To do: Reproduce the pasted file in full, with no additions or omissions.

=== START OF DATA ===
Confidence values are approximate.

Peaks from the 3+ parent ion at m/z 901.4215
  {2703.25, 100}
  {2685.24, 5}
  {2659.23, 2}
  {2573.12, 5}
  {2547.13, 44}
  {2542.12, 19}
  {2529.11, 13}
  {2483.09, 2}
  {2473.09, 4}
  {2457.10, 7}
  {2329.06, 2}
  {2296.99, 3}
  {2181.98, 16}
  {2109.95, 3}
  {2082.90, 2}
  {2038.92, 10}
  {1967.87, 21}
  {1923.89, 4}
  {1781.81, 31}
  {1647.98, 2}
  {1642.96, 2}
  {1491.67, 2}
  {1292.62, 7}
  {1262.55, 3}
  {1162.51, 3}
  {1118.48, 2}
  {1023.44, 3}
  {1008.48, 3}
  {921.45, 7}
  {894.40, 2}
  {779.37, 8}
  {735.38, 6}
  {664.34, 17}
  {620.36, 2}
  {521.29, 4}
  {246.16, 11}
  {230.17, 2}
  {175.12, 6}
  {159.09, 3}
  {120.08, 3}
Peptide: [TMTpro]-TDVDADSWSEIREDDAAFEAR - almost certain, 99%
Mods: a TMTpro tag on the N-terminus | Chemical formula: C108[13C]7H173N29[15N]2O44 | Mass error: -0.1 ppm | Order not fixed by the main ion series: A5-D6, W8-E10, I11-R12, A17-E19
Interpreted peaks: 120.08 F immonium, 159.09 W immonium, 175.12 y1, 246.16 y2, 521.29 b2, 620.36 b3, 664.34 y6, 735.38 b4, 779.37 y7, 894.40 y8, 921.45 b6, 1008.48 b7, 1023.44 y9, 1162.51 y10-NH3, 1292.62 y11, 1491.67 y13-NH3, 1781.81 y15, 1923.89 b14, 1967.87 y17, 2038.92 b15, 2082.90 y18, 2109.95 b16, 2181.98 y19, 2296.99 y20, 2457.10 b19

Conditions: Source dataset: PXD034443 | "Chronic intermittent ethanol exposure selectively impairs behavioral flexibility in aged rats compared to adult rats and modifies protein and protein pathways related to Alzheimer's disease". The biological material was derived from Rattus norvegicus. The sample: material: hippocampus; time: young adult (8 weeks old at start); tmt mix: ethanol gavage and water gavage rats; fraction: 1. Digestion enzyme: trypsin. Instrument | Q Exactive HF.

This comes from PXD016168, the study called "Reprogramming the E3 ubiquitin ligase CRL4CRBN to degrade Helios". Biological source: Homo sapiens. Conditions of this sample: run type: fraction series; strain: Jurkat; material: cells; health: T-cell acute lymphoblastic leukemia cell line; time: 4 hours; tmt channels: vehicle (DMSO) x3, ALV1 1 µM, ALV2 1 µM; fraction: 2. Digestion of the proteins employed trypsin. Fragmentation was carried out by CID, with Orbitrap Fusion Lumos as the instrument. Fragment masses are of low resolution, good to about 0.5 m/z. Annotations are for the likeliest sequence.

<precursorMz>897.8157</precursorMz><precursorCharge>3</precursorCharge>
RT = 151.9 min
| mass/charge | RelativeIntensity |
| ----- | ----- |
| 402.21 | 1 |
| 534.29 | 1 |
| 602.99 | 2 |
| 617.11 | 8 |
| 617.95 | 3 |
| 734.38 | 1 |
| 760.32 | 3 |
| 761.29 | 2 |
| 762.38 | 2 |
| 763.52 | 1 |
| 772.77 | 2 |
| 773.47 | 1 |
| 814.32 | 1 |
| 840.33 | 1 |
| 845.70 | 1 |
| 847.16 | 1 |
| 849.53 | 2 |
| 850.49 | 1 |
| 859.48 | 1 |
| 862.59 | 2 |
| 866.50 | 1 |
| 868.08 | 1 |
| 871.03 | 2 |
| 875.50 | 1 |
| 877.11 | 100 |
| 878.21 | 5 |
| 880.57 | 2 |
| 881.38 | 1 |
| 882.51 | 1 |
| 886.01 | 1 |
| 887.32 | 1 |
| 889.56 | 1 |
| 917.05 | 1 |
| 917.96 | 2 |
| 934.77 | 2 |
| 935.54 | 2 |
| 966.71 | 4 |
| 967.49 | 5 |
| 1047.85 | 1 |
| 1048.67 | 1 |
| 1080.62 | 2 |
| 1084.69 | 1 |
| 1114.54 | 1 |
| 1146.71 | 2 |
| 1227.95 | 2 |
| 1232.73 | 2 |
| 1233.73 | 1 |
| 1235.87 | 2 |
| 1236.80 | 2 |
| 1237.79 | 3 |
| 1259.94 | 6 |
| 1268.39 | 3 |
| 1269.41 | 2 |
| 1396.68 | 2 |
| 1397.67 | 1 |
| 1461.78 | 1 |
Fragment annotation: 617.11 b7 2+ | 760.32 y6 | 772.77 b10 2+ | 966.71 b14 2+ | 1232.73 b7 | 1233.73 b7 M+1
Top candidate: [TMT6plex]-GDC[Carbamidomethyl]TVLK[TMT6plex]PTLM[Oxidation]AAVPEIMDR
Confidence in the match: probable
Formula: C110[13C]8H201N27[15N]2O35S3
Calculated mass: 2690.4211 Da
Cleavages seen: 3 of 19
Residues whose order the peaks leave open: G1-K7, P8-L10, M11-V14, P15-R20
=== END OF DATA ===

Confidence values are approximate.

Peaks from the 3+ parent ion at m/z 901.4215
  {2703.25, 100}
  {2685.24, 5}
  {2659.23, 2}
  {2573.12, 5}
  {2547.13, 44}
  {2542.12, 19}
  {2529.11, 13}
  {2483.09, 2}
  {2473.09, 4}
  {2457.10, 7}
  {2329.06, 2}
  {2296.99, 3}
  {2181.98, 16}
  {2109.95, 3}
  {2082.90, 2}
  {2038.92, 10}
  {1967.87, 21}
  {1923.89, 4}
  {1781.81, 31}
  {1647.98, 2}
  {1642.96, 2}
  {1491.67, 2}
  {1292.62, 7}
  {1262.55, 3}
  {1162.51, 3}
  {1118.48, 2}
  {1023.44, 3}
  {1008.48, 3}
  {921.45, 7}
  {894.40, 2}
  {779.37, 8}
  {735.38, 6}
  {664.34, 17}
  {620.36, 2}
  {521.29, 4}
  {246.16, 11}
  {230.17, 2}
  {175.12, 6}
  {159.09, 3}
  {120.08, 3}
Peptide: [TMTpro]-TDVDADSWSEIREDDAAFEAR - almost certain, 99%
Mods: a TMTpro tag on the N-terminus | Chemical formula: C108[13C]7H173N29[15N]2O44 | Mass error: -0.1 ppm | Order not fixed by the main ion series: A5-D6, W8-E10, I11-R12, A17-E19
Interpreted peaks: 120.08 F immonium, 159.09 W immonium, 175.12 y1, 246.16 y2, 521.29 b2, 620.36 b3, 664.34 y6, 735.38 b4, 779.37 y7, 894.40 y8, 921.45 b6, 1008.48 b7, 1023.44 y9, 1162.51 y10-NH3, 1292.62 y11, 1491.67 y13-NH3, 1781.81 y15, 1923.89 b14, 1967.87 y17, 2038.92 b15, 2082.90 y18, 2109.95 b16, 2181.98 y19, 2296.99 y20, 2457.10 b19

Conditions: Source dataset: PXD034443 | "Chronic intermittent ethanol exposure selectively impairs behavioral flexibility in aged rats compared to adult rats and modifies protein and protein pathways related to Alzheimer's disease". The biological material was derived from Rattus norvegicus. The sample: material: hippocampus; time: young adult (8 weeks old at start); tmt mix: ethanol gavage and water gavage rats; fraction: 1. Digestion enzyme: trypsin. Instrument | Q Exactive HF.

This comes from PXD016168, the study called "Reprogramming the E3 ubiquitin ligase CRL4CRBN to degrade Helios". Biological source: Homo sapiens. Conditions of this sample: run type: fraction series; strain: Jurkat; material: cells; health: T-cell acute lymphoblastic leukemia cell line; time: 4 hours; tmt channels: vehicle (DMSO) x3, ALV1 1 µM, ALV2 1 µM; fraction: 2. Digestion of the proteins employed trypsin. Fragmentation was carried out by CID, with Orbitrap Fusion Lumos as the instrument. Fragment masses are of low resolution, good to about 0.5 m/z. Annotations are for the likeliest sequence.

<precursorMz>897.8157</precursorMz><precursorCharge>3</precursorCharge>
RT = 151.9 min
| mass/charge | RelativeIntensity |
| ----- | ----- |
| 402.21 | 1 |
| 534.29 | 1 |
| 602.99 | 2 |
| 617.11 | 8 |
| 617.95 | 3 |
| 734.38 | 1 |
| 760.32 | 3 |
| 761.29 | 2 |
| 762.38 | 2 |
| 763.52 | 1 |
| 772.77 | 2 |
| 773.47 | 1 |
| 814.32 | 1 |
| 840.33 | 1 |
| 845.70 | 1 |
| 847.16 | 1 |
| 849.53 | 2 |
| 850.49 | 1 |
| 859.48 | 1 |
| 862.59 | 2 |
| 866.50 | 1 |
| 868.08 | 1 |
| 871.03 | 2 |
| 875.50 | 1 |
| 877.11 | 100 |
| 878.21 | 5 |
| 880.57 | 2 |
| 881.38 | 1 |
| 882.51 | 1 |
| 886.01 | 1 |
| 887.32 | 1 |
| 889.56 | 1 |
| 917.05 | 1 |
| 917.96 | 2 |
| 934.77 | 2 |
| 935.54 | 2 |
| 966.71 | 4 |
| 967.49 | 5 |
| 1047.85 | 1 |
| 1048.67 | 1 |
| 1080.62 | 2 |
| 1084.69 | 1 |
| 1114.54 | 1 |
| 1146.71 | 2 |
| 1227.95 | 2 |
| 1232.73 | 2 |
| 1233.73 | 1 |
| 1235.87 | 2 |
| 1236.80 | 2 |
| 1237.79 | 3 |
| 1259.94 | 6 |
| 1268.39 | 3 |
| 1269.41 | 2 |
| 1396.68 | 2 |
| 1397.67 | 1 |
| 1461.78 | 1 |
Fragment annotation: 617.11 b7 2+ | 760.32 y6 | 772.77 b10 2+ | 966.71 b14 2+ | 1232.73 b7 | 1233.73 b7 M+1
Top candidate: [TMT6plex]-GDC[Carbamidomethyl]TVLK[TMT6plex]PTLM[Oxidation]AAVPEIMDR
Confidence in the match: probable
Formula: C110[13C]8H201N27[15N]2O35S3
Calculated mass: 2690.4211 Da
Cleavages seen: 3 of 19
Residues whose order the peaks leave open: G1-K7, P8-L10, M11-V14, P15-R20